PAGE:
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Iran: New arrests and threats as pressure increases on Christians in the city of Rasht

The Iranian government targets converts to Christianity because it considers them to be apostate and threats to the state. That is why some converts have been charged with offenses such as “acting against national security.” Iranian authorities regard preaching the Christian Faith as acting against the state.

The U.S. State Department has classified Iran as a “country of particular concern” for “having engaged in or tolerated particularly severe violations of religious freedom.”

For previous coverage of Iran, see here.

“New arrests and threats as pressure increases on Rasht Christians,” Article 18, September 6, 2021:

Three Christian converts were arrested last night in the northern city of Rasht, in the latest blow to the beleaguered Christian community there.

Ahmad Sarparast, Morteza Mashoodkari, and Ayoob Poor-Rezazadeh were arrested at around 10pm – two at a house-church meeting, and another at his home – and are now being held in an unknown location.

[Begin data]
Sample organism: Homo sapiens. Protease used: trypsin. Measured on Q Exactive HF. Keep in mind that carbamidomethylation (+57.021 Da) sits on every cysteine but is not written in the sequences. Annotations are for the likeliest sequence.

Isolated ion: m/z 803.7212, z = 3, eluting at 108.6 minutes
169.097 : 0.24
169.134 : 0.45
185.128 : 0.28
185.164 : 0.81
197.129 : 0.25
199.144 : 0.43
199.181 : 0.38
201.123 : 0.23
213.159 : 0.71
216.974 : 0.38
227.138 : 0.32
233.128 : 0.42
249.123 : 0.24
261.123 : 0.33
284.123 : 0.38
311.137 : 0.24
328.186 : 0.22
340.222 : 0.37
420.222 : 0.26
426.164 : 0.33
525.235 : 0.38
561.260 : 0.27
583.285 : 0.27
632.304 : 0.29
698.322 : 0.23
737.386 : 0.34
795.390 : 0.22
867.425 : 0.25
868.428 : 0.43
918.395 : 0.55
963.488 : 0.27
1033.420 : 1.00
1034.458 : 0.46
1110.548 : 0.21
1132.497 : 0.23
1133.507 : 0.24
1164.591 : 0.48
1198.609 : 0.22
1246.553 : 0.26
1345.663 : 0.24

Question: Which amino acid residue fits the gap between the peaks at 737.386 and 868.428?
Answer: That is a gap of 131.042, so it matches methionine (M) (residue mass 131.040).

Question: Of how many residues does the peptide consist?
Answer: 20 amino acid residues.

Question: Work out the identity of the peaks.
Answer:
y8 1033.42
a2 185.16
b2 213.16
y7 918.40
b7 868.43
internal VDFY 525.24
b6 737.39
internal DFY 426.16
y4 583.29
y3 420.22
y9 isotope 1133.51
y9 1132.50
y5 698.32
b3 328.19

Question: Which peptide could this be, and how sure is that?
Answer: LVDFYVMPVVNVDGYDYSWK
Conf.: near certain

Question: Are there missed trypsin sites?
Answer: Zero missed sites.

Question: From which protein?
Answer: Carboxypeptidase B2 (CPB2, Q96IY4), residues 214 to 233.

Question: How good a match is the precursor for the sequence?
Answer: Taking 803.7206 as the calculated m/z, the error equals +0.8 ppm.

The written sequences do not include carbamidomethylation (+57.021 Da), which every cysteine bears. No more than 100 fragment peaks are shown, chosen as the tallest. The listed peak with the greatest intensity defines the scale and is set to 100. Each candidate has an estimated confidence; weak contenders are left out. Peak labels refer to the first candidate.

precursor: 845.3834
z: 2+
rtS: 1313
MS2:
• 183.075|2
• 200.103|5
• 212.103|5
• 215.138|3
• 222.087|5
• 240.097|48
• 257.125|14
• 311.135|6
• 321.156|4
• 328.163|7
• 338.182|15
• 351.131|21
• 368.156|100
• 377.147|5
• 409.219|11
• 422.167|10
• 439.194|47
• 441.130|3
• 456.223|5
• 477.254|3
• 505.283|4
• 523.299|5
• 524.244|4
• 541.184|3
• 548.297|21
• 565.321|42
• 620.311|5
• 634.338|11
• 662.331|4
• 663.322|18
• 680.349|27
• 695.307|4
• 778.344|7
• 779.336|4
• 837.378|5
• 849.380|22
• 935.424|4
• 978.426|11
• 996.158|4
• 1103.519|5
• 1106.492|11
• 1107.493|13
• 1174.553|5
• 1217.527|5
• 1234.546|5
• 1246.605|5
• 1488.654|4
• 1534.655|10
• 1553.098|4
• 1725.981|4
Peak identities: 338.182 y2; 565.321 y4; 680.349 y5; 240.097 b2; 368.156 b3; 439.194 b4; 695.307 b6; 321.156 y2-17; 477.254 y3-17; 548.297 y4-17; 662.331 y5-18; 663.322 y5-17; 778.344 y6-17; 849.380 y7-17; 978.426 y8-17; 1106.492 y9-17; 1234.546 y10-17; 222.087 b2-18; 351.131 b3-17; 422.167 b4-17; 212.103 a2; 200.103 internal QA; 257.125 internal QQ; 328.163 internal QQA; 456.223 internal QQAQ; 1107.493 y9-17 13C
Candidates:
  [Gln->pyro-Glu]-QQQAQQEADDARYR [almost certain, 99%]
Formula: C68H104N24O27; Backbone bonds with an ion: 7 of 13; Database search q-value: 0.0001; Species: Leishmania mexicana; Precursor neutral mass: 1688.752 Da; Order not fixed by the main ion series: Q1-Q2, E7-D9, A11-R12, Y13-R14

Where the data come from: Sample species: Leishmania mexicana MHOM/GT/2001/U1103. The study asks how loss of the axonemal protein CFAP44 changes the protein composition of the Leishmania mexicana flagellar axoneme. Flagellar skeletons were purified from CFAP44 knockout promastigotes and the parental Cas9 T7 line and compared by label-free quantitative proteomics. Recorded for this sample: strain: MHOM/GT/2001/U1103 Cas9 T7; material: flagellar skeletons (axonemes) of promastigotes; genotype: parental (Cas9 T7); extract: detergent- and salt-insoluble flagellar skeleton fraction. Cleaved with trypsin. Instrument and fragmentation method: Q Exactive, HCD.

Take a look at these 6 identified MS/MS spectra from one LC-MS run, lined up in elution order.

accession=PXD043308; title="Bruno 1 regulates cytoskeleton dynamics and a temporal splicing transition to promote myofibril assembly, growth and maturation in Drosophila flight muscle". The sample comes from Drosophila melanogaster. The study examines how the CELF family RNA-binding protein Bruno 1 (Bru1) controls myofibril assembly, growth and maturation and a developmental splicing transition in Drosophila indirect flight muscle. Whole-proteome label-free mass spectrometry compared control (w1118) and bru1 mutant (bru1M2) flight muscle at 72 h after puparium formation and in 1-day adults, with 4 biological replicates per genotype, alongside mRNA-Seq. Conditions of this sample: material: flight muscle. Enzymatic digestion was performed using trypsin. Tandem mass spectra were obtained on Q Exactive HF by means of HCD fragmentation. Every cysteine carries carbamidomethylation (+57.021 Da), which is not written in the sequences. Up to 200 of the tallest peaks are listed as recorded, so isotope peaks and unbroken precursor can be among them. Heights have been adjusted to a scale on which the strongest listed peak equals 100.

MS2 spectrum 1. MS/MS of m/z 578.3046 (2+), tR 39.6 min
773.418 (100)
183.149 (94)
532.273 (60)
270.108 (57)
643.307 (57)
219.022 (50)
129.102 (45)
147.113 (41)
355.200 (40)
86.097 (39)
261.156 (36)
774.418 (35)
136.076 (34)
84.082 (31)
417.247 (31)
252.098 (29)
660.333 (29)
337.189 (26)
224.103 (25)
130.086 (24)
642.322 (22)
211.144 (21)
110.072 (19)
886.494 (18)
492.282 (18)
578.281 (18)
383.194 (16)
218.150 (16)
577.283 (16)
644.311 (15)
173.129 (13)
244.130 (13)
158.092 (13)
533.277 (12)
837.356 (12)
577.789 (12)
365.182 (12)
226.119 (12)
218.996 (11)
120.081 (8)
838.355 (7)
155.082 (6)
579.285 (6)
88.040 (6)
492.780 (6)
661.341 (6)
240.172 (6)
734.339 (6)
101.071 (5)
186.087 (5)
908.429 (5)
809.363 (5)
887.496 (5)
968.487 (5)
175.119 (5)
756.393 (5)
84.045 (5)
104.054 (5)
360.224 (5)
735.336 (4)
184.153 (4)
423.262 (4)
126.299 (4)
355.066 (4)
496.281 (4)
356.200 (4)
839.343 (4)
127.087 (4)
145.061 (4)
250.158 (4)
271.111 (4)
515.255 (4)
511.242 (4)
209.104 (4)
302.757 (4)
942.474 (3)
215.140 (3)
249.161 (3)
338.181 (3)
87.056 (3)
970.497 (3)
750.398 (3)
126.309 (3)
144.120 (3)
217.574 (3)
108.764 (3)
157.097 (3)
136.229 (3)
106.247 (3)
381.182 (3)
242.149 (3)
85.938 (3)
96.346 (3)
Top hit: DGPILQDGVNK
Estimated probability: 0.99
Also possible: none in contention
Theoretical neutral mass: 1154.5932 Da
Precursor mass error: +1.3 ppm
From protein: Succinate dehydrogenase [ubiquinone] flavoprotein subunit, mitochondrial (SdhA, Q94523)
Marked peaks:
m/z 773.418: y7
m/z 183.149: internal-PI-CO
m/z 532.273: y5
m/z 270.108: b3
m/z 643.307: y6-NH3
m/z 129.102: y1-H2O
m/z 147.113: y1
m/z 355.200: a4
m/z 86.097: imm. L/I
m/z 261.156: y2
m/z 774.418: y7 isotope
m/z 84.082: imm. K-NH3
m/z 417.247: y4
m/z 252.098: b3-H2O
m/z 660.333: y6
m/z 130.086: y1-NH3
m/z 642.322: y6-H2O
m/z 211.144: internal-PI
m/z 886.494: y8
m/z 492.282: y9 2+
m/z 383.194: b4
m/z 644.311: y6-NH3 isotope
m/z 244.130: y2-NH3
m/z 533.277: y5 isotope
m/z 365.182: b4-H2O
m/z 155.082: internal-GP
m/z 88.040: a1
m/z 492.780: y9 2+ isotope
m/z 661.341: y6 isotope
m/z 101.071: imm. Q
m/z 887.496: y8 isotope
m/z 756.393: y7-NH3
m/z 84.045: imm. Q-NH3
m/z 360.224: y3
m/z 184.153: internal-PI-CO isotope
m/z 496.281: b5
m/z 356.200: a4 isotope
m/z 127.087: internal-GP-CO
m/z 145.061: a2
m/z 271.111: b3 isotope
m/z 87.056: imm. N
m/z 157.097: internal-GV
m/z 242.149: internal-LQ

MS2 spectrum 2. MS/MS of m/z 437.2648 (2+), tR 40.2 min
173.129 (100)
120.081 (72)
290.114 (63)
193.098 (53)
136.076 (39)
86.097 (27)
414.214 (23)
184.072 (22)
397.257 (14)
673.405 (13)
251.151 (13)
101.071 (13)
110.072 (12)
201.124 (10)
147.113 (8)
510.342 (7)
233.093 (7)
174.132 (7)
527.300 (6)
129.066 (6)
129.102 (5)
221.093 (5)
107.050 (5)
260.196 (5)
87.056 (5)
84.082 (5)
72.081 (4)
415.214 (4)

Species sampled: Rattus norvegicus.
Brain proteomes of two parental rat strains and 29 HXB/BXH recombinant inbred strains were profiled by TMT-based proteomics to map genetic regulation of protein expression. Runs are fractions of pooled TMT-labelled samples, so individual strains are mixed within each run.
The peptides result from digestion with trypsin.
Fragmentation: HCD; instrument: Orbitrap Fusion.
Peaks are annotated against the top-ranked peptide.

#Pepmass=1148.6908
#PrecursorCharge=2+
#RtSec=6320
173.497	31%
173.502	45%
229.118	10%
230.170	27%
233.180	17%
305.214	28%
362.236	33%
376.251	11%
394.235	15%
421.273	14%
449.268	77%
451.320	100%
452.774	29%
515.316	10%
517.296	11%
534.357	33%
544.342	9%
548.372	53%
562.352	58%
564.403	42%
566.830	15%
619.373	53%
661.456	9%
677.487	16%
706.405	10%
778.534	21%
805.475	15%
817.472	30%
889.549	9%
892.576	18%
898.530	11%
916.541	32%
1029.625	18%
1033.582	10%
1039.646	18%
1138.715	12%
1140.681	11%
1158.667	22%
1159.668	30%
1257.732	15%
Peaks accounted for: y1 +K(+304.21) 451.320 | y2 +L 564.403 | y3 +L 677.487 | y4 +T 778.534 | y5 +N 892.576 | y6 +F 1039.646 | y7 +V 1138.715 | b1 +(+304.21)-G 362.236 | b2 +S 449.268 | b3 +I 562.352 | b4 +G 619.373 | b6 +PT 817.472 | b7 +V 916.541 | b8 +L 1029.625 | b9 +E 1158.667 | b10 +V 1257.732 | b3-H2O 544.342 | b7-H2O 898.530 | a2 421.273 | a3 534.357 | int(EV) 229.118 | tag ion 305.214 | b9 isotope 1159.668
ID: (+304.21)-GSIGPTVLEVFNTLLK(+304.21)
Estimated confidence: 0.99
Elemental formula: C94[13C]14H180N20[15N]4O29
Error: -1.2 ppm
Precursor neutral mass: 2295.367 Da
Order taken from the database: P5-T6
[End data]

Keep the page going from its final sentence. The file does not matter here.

The small community of Christian converts in Rasht has been affected perhaps more than any other in Iran in recent years, with 11 local Christians currently serving long prison sentences, another living in internal exile, and a further four facing a combined 13 years in prison.

Meanwhile, in the past few weeks nine of the Rasht Christians held in Tehran’s Evin Prison have been threatened with enforced transfers to a different prison, and told they’ll have to pay for their own transportation there.

One of them, Abdolreza Ali Haghnejad, has already been transferred after a short furlough, and is now in Anzali.

And although the prison in Anzali is much closer to home and would therefore have been a preferable place of detention in the first place, two of the nine Christians, Behnam Akhlaghi and Babak Hosseinzadeh, say they fear that a transfer now would make any further requests for leave or a retrial even more complicated.

The two Christians are upset that their repeated requests for a retrial have been ignored, while they are also frustrated at being informed that their imminent transfer was about to take place, without any prior warning or conversation about the matter.

All nine Christians – also Shahrooz Eslamdoust, Mehdi Khatibi, Khalil Dehghanpour, Hossein Kadivar, Kamal Naamanian and Mohammad Vafadar – are serving five-year sentences for “acting against national security” because of their leadership of house-churches….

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